Wednesday, 1 July 2015

Seed by Lisa Heathfield

All that Pearl knows can be encapsulated in one word: Seed. It is the isolated community that she was born into. It is the land that she sows and reaps. It is the center of her family and everything that means home. And it is all kept under the watchful eye of Papa S.

At fifteen years old, Pearl is finally old enough to be chosen as Papa S’s companion. She feels excitement... and surprising trepidation that she cannot explain. The arrival of a new family into the Seed community — particularly the teenage son, Ellis — only complicates the life and lifestyle that Pearl has depended upon as safe and constant. 

Ellis is compelling, charming, and worldly, and he seems to have a lot of answers to questions Pearl has never thought to ask. But as Pearl digs to the roots of the truth, only she can decide what she will allow to come to the surface.

This is one of those books that have been so hyped up and had great reviews all over the place, that you're sort of worried that it doesn't live up to it. But luckily, this wasn't one of those times! This book is truly amazing; the writing was involved, it was a fascinating subject and the characters were incredibly weird.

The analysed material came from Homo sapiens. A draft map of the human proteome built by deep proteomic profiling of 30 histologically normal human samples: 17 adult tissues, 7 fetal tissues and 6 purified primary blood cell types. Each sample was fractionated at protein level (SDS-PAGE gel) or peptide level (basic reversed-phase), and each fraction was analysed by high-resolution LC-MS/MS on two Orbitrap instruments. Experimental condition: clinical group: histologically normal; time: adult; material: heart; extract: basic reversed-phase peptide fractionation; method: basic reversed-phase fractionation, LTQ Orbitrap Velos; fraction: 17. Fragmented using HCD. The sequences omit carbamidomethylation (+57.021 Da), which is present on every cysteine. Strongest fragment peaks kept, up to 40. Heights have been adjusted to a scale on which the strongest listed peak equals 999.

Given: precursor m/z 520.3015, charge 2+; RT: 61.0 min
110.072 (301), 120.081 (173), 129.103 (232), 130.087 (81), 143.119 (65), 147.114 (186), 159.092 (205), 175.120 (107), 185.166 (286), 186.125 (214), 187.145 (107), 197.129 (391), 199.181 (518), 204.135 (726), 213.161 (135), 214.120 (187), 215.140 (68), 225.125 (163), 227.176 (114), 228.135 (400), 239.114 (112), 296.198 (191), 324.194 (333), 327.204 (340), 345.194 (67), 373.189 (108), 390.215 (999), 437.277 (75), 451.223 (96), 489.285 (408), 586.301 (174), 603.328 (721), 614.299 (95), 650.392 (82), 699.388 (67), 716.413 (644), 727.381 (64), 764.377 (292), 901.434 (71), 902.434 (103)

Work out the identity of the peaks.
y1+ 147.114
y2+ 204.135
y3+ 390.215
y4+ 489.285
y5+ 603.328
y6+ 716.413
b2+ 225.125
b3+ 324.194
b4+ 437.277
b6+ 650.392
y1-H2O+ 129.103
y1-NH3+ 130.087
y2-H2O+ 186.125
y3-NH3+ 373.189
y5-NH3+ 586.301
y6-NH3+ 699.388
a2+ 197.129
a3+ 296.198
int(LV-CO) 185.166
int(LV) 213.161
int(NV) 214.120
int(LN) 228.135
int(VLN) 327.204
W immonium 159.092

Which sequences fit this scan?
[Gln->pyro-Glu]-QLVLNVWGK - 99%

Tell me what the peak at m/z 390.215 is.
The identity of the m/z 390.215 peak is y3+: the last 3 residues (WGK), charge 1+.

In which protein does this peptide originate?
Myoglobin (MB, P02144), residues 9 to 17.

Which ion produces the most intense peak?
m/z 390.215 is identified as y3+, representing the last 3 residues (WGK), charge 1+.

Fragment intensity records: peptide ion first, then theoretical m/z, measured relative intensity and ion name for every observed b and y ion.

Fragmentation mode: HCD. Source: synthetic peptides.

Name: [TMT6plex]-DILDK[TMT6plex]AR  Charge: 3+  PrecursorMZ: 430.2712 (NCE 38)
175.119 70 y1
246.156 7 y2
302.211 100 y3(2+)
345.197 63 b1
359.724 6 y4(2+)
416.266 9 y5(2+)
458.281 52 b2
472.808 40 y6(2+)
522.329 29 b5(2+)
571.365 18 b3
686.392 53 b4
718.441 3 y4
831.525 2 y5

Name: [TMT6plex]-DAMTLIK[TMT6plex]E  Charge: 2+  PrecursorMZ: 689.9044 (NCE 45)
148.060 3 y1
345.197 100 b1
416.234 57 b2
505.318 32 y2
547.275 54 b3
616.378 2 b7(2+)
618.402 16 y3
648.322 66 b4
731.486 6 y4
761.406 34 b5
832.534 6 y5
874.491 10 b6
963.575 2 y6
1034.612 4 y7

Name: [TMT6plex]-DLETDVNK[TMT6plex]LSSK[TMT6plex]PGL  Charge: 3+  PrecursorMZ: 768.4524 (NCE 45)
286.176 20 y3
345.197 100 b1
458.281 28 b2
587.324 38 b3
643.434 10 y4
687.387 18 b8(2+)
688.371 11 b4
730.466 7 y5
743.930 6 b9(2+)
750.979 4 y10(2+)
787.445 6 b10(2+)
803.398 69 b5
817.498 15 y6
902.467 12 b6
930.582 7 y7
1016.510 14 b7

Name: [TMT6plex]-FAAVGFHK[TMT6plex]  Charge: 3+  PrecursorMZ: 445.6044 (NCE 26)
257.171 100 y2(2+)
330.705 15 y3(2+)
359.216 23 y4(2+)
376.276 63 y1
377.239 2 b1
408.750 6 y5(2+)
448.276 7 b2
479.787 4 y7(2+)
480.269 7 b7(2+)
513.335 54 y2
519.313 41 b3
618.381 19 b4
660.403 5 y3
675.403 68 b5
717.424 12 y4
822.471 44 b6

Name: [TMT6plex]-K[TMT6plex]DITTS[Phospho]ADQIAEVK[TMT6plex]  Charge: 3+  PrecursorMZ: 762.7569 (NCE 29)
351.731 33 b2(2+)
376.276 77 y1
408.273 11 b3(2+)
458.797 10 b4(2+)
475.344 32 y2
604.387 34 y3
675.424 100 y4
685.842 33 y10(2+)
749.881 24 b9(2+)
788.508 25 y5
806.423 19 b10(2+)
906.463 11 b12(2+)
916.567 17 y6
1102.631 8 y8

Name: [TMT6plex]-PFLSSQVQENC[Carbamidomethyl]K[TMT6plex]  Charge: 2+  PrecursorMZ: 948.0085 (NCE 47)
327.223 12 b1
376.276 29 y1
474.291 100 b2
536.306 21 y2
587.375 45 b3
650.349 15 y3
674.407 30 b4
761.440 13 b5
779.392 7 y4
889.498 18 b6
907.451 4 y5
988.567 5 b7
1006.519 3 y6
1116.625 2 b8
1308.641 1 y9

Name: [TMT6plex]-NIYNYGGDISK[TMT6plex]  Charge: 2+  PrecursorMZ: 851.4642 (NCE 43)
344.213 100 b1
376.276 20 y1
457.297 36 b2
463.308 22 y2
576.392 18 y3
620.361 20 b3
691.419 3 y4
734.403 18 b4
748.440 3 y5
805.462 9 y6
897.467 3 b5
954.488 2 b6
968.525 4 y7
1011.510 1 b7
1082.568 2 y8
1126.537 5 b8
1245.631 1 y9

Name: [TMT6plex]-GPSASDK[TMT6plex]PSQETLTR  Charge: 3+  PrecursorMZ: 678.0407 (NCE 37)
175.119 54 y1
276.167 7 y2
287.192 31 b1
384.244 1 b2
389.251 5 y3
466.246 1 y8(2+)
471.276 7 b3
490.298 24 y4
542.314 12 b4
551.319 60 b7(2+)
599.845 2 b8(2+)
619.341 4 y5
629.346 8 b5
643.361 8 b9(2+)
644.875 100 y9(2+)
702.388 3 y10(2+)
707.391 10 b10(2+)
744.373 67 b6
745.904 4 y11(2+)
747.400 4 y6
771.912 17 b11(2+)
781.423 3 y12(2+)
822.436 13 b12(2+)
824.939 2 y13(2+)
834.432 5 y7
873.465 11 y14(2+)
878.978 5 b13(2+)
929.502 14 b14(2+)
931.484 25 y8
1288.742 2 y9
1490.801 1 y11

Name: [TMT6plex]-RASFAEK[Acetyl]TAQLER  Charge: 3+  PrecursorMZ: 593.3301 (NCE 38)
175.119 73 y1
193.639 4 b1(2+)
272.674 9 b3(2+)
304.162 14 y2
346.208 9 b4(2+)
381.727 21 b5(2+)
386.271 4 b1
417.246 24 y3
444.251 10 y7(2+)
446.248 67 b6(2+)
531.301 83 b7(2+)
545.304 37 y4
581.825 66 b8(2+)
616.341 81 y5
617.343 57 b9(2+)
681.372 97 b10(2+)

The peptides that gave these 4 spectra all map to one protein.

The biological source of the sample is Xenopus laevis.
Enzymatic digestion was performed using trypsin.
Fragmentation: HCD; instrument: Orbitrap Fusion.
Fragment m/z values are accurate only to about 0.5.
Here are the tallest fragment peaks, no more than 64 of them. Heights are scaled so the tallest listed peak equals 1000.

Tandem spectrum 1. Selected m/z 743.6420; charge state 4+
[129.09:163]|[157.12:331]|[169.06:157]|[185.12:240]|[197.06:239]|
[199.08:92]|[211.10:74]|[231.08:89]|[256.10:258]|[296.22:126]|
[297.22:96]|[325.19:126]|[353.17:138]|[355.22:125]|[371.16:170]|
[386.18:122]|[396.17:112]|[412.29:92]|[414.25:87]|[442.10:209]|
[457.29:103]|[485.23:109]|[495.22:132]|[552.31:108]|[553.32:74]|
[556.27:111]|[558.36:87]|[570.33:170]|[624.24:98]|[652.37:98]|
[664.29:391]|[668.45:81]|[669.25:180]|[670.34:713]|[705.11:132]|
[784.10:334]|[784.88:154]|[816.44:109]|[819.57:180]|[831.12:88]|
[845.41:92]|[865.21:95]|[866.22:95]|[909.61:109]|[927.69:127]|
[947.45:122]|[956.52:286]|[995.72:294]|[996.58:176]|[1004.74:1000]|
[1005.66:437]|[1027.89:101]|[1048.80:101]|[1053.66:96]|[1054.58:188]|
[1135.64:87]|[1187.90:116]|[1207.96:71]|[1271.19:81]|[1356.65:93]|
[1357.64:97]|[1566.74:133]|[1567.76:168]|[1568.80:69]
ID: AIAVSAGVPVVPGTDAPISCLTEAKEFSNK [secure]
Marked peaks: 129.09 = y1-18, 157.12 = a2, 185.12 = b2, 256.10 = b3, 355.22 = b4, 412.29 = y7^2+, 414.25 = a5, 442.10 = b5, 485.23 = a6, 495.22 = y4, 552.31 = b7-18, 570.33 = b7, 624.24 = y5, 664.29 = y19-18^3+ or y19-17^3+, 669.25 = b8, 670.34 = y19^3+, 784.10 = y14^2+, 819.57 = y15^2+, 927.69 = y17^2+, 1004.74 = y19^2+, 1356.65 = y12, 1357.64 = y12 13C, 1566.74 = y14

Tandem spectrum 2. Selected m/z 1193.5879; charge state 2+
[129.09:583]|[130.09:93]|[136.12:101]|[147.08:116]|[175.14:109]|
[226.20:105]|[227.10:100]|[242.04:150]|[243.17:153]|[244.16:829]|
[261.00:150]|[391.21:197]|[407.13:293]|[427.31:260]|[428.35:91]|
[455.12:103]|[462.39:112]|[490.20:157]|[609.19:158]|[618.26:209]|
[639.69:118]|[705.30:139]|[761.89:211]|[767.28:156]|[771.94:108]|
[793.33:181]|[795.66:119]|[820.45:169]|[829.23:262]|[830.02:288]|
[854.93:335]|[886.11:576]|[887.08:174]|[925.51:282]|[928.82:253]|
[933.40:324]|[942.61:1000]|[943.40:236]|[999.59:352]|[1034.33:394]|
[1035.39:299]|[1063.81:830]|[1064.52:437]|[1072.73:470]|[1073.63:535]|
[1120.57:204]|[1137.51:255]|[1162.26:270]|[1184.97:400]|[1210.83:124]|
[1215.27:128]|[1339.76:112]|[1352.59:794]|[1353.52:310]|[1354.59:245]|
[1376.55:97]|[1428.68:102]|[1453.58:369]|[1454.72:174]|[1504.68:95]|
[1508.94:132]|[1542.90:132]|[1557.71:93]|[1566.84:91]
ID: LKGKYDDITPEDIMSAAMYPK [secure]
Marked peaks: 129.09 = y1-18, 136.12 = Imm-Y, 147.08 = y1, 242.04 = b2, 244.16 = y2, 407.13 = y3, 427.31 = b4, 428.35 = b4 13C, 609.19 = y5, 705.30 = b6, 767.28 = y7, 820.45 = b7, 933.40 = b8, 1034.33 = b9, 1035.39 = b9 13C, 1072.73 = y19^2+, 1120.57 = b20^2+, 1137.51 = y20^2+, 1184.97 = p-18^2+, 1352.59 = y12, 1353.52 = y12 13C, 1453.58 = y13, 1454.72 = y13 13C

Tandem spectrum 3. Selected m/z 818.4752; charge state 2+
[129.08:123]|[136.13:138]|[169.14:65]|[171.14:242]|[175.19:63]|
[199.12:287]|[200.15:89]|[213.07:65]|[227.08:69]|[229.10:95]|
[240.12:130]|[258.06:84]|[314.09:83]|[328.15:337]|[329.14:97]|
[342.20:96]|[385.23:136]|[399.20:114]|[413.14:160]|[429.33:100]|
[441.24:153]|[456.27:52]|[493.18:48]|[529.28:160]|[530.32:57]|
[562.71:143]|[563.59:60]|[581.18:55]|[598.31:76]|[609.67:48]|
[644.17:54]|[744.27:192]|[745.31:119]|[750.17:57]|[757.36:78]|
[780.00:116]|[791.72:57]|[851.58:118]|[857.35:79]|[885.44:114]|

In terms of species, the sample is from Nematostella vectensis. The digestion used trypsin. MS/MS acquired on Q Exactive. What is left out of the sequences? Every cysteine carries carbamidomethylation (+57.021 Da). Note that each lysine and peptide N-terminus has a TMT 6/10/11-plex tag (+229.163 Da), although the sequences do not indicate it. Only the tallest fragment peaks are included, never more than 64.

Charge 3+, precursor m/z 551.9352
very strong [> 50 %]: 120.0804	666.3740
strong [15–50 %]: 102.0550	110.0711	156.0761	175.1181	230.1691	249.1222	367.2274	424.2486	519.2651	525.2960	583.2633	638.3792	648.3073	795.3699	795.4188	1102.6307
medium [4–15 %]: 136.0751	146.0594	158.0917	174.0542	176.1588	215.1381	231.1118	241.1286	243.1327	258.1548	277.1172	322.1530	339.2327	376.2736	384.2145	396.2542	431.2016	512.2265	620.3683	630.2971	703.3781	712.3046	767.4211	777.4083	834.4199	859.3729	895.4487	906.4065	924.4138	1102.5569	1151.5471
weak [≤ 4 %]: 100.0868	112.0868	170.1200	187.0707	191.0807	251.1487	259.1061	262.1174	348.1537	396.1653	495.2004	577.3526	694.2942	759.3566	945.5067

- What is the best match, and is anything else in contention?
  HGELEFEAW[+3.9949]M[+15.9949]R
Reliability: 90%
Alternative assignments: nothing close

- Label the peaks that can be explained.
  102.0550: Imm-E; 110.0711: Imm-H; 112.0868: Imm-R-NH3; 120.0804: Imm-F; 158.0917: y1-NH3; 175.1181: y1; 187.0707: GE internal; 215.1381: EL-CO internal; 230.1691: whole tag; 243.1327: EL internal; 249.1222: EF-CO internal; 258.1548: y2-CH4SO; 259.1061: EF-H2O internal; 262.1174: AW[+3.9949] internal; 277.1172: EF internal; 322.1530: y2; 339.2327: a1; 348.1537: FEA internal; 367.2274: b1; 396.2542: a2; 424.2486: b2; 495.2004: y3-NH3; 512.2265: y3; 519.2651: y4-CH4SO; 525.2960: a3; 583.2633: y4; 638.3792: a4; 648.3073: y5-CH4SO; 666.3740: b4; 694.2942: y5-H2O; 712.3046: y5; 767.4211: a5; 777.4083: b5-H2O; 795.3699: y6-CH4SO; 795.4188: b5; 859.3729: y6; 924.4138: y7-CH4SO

I haven't read about a cult before, it was a little strange to see things from their perspective, how they had an unnervingly complete faith in their leader. Seed was fairly small, I think less than 20 of them so it really felt like a family. However, despite the normalcy for Pearl and the rest of them to do these everyday things, from our perspective as reader, it became obvious how much they were missing out on and how twisted their leaders were about control. Speaking of, Papa S seriously creeped me out, choosing "mates" in the young girls, acting like the chosen one, completely praying on their faith and naivety. 

They were completely cut off from the outside world. The cult itself did have some good points, like growing their own produce, fruit, vegetables and honey, but obviously a lot more bad points that crop up with Pearl really thinks about them. Especially when a new family joins them. The little things that Ellis takes for granted, his phone, his education, Pearl and the other kids have no knowledge of, even thin he's making fun of them for saying there's been a man on the moon! 

This is one of those all-consuming stories that leaves you a little breathless. After meeting Ellis, Pearl's faith is shaken in her life and her family. Her emotional journey is quite harrowing and almost reads like a dystopian, especially how fearful she is of Papa S and displeasing him. Addictive and very thoughtful, this is an incredible debut.

Published 16th April 2015 by Electric Monkey.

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